Architecture has often been described as a reflection of society
and its current human condition. The converse opinion states
that architecture continues to play a major role in constructing
that very same society, long after it is built. These statements
are most evident where architecture has been intentionally used
as a tool of dominance and control. Within a new democratic
South African society, the invisible walls of Apartheid have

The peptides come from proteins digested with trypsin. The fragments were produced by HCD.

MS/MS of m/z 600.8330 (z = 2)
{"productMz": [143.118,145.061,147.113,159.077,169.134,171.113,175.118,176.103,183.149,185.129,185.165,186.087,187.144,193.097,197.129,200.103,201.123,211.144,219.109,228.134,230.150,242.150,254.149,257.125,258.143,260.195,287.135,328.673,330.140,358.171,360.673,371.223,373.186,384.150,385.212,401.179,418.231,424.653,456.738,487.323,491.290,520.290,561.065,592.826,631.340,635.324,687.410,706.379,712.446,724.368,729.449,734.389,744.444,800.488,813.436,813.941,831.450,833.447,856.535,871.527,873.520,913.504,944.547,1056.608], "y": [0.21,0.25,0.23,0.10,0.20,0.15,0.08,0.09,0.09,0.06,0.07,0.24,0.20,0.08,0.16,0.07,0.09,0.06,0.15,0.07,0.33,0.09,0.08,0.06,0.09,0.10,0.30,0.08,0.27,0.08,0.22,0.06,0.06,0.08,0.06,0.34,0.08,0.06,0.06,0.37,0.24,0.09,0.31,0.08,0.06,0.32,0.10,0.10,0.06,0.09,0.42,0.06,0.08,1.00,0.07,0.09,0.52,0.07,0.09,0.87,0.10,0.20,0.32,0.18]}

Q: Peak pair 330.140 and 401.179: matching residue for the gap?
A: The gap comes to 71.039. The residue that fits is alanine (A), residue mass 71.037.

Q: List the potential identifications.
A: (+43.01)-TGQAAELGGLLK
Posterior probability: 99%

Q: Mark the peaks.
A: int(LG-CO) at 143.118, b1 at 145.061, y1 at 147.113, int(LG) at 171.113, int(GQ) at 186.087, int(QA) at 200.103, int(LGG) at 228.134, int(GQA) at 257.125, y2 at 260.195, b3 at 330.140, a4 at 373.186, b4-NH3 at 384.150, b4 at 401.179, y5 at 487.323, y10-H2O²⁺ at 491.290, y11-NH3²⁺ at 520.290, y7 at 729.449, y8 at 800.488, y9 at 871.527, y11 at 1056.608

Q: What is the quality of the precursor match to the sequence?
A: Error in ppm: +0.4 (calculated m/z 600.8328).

been replaced by physical fences used to ensure ‘the public’ of
their safety and security. This has resulted in the fence fetish.
The fence fetish is a common phenomenon around the world, as
global architecture trends promote autonomy, object buildings
and the urban bourgeois. Reinterpreting the notion of the fence
as a series of thresholds, allows architects to use design as a tool
for disclosing accessibility to the public realm, intentionally
fostering democratic, collective and interpersonal space within
the emerging urban landscapes.
Dissertation (MArch(Prof))--University of Pretoria, 2015.